Terrific question there on the reporting period. I would like to just let you know that we will have an end of reporting period webinar coming up on 27th June, so just later this month.  If you would like to register to attend that webinar, please go to the Data Exchange website under the find training tab and you can register to attend their thank you for that question and we will hand back to James.

The next question is for the case end date which is a new DEX field. ‘Need to understand that no further data can be submitted if an end date is set including past activity. Is this correct?’ It depends on the end date specified.  For example, if the end date of the case was 30th March then anything between the 1st of January and the 30th March can be added against that case even after the end date is added. It’s not that putting an end date in that case makes it immediately unavailable to add any sessions or SCOREs against, provided that any sessions or SCOREs were conducted on a date that is prior to what the case end date is.

That’s one of the system enhancements that’s coming up in August. Again we will have a system enhancement webinar when that becomes live, but we do have one that has already been recorded using the screen shots of what we expect to see in the Data Exchange when those enhancements come into place. You can find that webinar recording under the Webinar library tab.

This one here is a two-part question. ‘Some programs have been advised that previously voluntary partnership data is going to be considered mandatory in upcoming contracts and testing shows that partnership data fields do not flag missing data when using a system-to-system upload.’  Any concept or theory around mandatory is purely policy and protocol driven. The system will not reflect anything differently in the terms of mandatory versus option, so there will be no system mandates that you have to enter partnership data if a program mandate is put in place, this is something that is encouraged through relationships between fundees and their respective department or program. 

The system will not change either way, so the system partnership fields are available for use but there will not be a mandate or a mandatory flag saying that these have to be entered or saying that these were missed. They will have to be managed by organisations and their grant managers and the program that they are delivering.

There are some programs where the partnership approach will be mandatory such as Try, Test and Learn and Reconnect and it really does, enhance and show the commitment that the department has towards the shift in focus from outputs to outcomes. As James said those fields, they won’t be actually mandatory when you’re building the system there, but again, more information will be on the Data Exchange.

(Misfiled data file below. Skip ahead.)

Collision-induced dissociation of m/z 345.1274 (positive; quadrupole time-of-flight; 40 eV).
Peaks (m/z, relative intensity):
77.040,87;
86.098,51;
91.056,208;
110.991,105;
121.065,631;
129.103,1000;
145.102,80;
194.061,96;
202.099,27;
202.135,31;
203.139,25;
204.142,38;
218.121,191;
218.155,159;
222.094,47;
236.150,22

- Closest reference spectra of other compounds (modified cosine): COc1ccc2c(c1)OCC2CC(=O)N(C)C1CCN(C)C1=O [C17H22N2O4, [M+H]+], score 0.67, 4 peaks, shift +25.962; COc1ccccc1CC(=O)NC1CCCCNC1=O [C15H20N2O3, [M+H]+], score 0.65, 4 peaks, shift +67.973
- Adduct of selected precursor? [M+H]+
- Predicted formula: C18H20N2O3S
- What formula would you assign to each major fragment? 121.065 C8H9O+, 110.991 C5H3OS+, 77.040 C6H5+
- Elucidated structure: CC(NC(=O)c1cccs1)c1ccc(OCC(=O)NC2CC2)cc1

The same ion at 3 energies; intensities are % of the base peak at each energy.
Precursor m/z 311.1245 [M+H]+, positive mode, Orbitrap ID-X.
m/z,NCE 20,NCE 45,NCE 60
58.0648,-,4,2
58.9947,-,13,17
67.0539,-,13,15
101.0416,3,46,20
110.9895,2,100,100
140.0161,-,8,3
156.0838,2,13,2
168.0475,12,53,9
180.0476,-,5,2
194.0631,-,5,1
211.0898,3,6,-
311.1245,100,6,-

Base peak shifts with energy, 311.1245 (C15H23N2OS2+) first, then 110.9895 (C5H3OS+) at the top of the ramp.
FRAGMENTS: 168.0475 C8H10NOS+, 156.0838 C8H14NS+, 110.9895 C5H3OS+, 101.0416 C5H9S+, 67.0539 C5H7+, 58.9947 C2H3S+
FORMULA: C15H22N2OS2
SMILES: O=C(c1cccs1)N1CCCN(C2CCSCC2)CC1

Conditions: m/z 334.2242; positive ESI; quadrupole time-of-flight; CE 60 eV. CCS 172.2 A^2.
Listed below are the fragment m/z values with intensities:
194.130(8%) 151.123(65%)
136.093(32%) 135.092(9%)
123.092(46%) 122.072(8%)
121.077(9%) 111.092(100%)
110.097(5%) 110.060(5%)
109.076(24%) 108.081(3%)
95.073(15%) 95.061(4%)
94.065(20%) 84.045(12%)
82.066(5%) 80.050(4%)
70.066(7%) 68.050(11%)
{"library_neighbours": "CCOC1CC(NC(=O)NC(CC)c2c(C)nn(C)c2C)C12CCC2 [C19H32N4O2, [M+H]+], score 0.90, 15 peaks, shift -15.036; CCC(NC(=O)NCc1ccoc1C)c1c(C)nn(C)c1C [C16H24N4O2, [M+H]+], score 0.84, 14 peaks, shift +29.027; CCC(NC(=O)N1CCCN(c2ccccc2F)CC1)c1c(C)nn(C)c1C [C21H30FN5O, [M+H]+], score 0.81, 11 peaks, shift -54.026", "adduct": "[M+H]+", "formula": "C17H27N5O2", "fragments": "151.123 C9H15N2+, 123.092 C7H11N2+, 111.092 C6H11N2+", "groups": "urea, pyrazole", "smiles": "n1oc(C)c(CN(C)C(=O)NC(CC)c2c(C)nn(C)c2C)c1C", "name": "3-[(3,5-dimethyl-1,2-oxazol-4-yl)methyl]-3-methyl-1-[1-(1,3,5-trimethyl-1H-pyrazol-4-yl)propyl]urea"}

‘How does an IT vendor get access to the reference data?’  That’s a great question and there are a couple of options. The reference data is available to download from the Data Exchange staging environment which is actually aimed at IT vendors, so we encourage all IT vendors to get access to this and they can download the reference data from exactly the same spot as the live Data Exchange. Alternatively, IT vendors can ask to have this file sent to them by the organisations and we should point out there are two different levels of reference data.  There is the actual DEX reference data which lists the static fields in DEX so that’s the fields that have the same set of values for all DEX organisations, your country of birth codes, gender codes, stuff like that, that applies to everyone. 

The other file is a little bit more dynamic and that is outlet and activity data file so that reflects the required codes for a particular organisation and no one else.  IT vendors can download examples of this from the DEX staging environment but they will only reflect that test organisation. For live DEX this information will need to be provided by the organisations to the IT vendor.

Terrific, thanks James for that and for responding to all those questions. Again if you do have any further questions after the webinar has finished, then please contact our Helpdesk.  We are going to leave the webinar open for another 10 minutes for any other residual questions that come through. So we will actually switch off our audio so there won’t be any of us speaking, but if you type your questions through you will receive a typed response, so please send those through. 

For any of you that would like to leave the webinar now you can do so and we would like to thank you for your attendance and participation. This will conclude our session today and this webinar has been recorded and we will post it on our Data Exchange website under the Webinar library tab.  Thank you.  Enjoy the rest of your day.


This webinar provides IT specialists an opportunity to find out more about the IT requirements for the upcoming Data Exchange system enhancements. The webinar also provides information to assist IT specialists with submitting data using the system-to-system transfer and bulk upload methods.